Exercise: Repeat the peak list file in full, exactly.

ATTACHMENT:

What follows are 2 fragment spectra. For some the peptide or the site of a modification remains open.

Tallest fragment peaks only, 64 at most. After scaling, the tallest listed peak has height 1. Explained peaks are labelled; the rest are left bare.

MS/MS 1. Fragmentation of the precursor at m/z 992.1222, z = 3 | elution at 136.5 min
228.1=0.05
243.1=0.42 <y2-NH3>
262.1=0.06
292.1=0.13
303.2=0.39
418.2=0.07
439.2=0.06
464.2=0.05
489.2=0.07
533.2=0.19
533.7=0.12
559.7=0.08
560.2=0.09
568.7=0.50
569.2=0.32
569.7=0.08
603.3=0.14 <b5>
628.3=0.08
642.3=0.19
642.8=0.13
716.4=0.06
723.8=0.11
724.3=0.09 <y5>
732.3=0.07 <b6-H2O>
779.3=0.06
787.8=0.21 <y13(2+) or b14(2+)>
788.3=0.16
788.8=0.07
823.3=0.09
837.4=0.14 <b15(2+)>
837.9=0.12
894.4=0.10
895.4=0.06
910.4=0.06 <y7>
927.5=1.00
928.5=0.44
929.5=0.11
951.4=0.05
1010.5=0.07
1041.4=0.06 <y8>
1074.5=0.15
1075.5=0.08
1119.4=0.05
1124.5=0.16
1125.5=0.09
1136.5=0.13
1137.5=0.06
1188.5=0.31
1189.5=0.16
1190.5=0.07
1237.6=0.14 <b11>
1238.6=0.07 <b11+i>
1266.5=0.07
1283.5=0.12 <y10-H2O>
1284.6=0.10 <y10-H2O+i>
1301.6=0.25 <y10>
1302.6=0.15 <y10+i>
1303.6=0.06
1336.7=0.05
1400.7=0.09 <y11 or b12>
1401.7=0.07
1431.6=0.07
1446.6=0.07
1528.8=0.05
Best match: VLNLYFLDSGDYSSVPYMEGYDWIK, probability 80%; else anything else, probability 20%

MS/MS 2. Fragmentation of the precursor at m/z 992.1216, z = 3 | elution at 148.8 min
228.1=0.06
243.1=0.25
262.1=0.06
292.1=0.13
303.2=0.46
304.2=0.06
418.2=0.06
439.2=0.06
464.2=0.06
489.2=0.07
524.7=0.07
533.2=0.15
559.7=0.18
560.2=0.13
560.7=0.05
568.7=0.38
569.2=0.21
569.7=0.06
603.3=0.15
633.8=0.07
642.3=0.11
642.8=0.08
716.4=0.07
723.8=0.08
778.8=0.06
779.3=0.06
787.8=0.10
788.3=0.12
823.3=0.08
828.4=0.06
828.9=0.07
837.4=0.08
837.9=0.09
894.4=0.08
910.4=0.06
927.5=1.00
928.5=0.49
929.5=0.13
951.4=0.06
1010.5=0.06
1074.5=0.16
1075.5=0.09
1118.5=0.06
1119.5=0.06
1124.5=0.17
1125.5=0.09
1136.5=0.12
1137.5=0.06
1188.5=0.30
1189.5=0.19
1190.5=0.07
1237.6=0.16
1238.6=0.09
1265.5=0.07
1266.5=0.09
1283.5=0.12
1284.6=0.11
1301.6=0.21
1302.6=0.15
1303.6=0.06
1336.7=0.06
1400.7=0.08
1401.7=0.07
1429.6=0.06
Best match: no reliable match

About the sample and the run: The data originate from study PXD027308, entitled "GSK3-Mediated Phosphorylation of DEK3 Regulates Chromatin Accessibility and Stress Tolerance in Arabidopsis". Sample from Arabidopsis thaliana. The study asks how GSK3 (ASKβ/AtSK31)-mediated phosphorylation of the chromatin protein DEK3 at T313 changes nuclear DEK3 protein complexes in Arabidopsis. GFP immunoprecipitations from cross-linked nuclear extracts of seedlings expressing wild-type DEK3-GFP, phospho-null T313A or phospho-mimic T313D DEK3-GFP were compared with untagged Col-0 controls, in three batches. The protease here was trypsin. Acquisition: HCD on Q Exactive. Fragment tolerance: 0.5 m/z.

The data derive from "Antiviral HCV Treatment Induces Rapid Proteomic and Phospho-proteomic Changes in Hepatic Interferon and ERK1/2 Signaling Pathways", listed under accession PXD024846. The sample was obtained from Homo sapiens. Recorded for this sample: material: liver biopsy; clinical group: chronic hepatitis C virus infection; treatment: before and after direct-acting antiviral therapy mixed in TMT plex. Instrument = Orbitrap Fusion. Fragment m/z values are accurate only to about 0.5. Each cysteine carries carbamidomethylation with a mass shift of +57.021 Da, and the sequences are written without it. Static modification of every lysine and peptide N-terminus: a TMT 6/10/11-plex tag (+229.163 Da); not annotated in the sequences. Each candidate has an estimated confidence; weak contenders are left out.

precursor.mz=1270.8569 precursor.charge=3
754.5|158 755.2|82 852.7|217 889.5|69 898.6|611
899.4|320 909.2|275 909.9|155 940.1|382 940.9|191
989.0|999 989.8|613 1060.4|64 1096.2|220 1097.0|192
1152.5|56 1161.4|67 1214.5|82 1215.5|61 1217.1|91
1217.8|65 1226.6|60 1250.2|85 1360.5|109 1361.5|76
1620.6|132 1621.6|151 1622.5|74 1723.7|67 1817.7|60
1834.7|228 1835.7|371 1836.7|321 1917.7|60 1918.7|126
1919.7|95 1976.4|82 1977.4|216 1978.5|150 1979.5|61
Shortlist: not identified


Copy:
What follows are 2 fragment spectra. For some the peptide or the site of a modification remains open.

Tallest fragment peaks only, 64 at most. After scaling, the tallest listed peak has height 1. Explained peaks are labelled; the rest are left bare.

MS/MS 1. Fragmentation of the precursor at m/z 992.1222, z = 3 | elution at 136.5 min
228.1=0.05
243.1=0.42 <y2-NH3>
262.1=0.06
292.1=0.13
303.2=0.39
418.2=0.07
439.2=0.06
464.2=0.05
489.2=0.07
533.2=0.19
533.7=0.12
559.7=0.08
560.2=0.09
568.7=0.50
569.2=0.32
569.7=0.08
603.3=0.14 <b5>
628.3=0.08
642.3=0.19
642.8=0.13
716.4=0.06
723.8=0.11
724.3=0.09 <y5>
732.3=0.07 <b6-H2O>
779.3=0.06
787.8=0.21 <y13(2+) or b14(2+)>
788.3=0.16
788.8=0.07
823.3=0.09
837.4=0.14 <b15(2+)>
837.9=0.12
894.4=0.10
895.4=0.06
910.4=0.06 <y7>
927.5=1.00
928.5=0.44
929.5=0.11
951.4=0.05
1010.5=0.07
1041.4=0.06 <y8>
1074.5=0.15
1075.5=0.08
1119.4=0.05
1124.5=0.16
1125.5=0.09
1136.5=0.13
1137.5=0.06
1188.5=0.31
1189.5=0.16
1190.5=0.07
1237.6=0.14 <b11>
1238.6=0.07 <b11+i>
1266.5=0.07
1283.5=0.12 <y10-H2O>
1284.6=0.10 <y10-H2O+i>
1301.6=0.25 <y10>
1302.6=0.15 <y10+i>
1303.6=0.06
1336.7=0.05
1400.7=0.09 <y11 or b12>
1401.7=0.07
1431.6=0.07
1446.6=0.07
1528.8=0.05
Best match: VLNLYFLDSGDYSSVPYMEGYDWIK, probability 80%; else anything else, probability 20%

MS/MS 2. Fragmentation of the precursor at m/z 992.1216, z = 3 | elution at 148.8 min
228.1=0.06
243.1=0.25
262.1=0.06
292.1=0.13
303.2=0.46
304.2=0.06
418.2=0.06
439.2=0.06
464.2=0.06
489.2=0.07
524.7=0.07
533.2=0.15
559.7=0.18
560.2=0.13
560.7=0.05
568.7=0.38
569.2=0.21
569.7=0.06
603.3=0.15
633.8=0.07
642.3=0.11
642.8=0.08
716.4=0.07
723.8=0.08
778.8=0.06
779.3=0.06
787.8=0.10
788.3=0.12
823.3=0.08
828.4=0.06
828.9=0.07
837.4=0.08
837.9=0.09
894.4=0.08
910.4=0.06
927.5=1.00
928.5=0.49
929.5=0.13
951.4=0.06
1010.5=0.06
1074.5=0.16
1075.5=0.09
1118.5=0.06
1119.5=0.06
1124.5=0.17
1125.5=0.09
1136.5=0.12
1137.5=0.06
1188.5=0.30
1189.5=0.19
1190.5=0.07
1237.6=0.16
1238.6=0.09
1265.5=0.07
1266.5=0.09
1283.5=0.12
1284.6=0.11
1301.6=0.21
1302.6=0.15
1303.6=0.06
1336.7=0.06
1400.7=0.08
1401.7=0.07
1429.6=0.06
Best match: no reliable match

About the sample and the run: The data originate from study PXD027308, entitled "GSK3-Mediated Phosphorylation of DEK3 Regulates Chromatin Accessibility and Stress Tolerance in Arabidopsis". Sample from Arabidopsis thaliana. The study asks how GSK3 (ASKβ/AtSK31)-mediated phosphorylation of the chromatin protein DEK3 at T313 changes nuclear DEK3 protein complexes in Arabidopsis. GFP immunoprecipitations from cross-linked nuclear extracts of seedlings expressing wild-type DEK3-GFP, phospho-null T313A or phospho-mimic T313D DEK3-GFP were compared with untagged Col-0 controls, in three batches. The protease here was trypsin. Acquisition: HCD on Q Exactive. Fragment tolerance: 0.5 m/z.

The data derive from "Antiviral HCV Treatment Induces Rapid Proteomic and Phospho-proteomic Changes in Hepatic Interferon and ERK1/2 Signaling Pathways", listed under accession PXD024846. The sample was obtained from Homo sapiens. Recorded for this sample: material: liver biopsy; clinical group: chronic hepatitis C virus infection; treatment: before and after direct-acting antiviral therapy mixed in TMT plex. Instrument = Orbitrap Fusion. Fragment m/z values are accurate only to about 0.5. Each cysteine carries carbamidomethylation with a mass shift of +57.021 Da, and the sequences are written without it. Static modification of every lysine and peptide N-terminus: a TMT 6/10/11-plex tag (+229.163 Da); not annotated in the sequences. Each candidate has an estimated confidence; weak contenders are left out.

precursor.mz=1270.8569 precursor.charge=3
754.5|158 755.2|82 852.7|217 889.5|69 898.6|611
899.4|320 909.2|275 909.9|155 940.1|382 940.9|191
989.0|999 989.8|613 1060.4|64 1096.2|220 1097.0|192
1152.5|56 1161.4|67 1214.5|82 1215.5|61 1217.1|91
1217.8|65 1226.6|60 1250.2|85 1360.5|109 1361.5|76
1620.6|132 1621.6|151 1622.5|74 1723.7|67 1817.7|60
1834.7|228 1835.7|371 1836.7|321 1917.7|60 1918.7|126
1919.7|95 1976.4|82 1977.4|216 1978.5|150 1979.5|61
Shortlist: not identified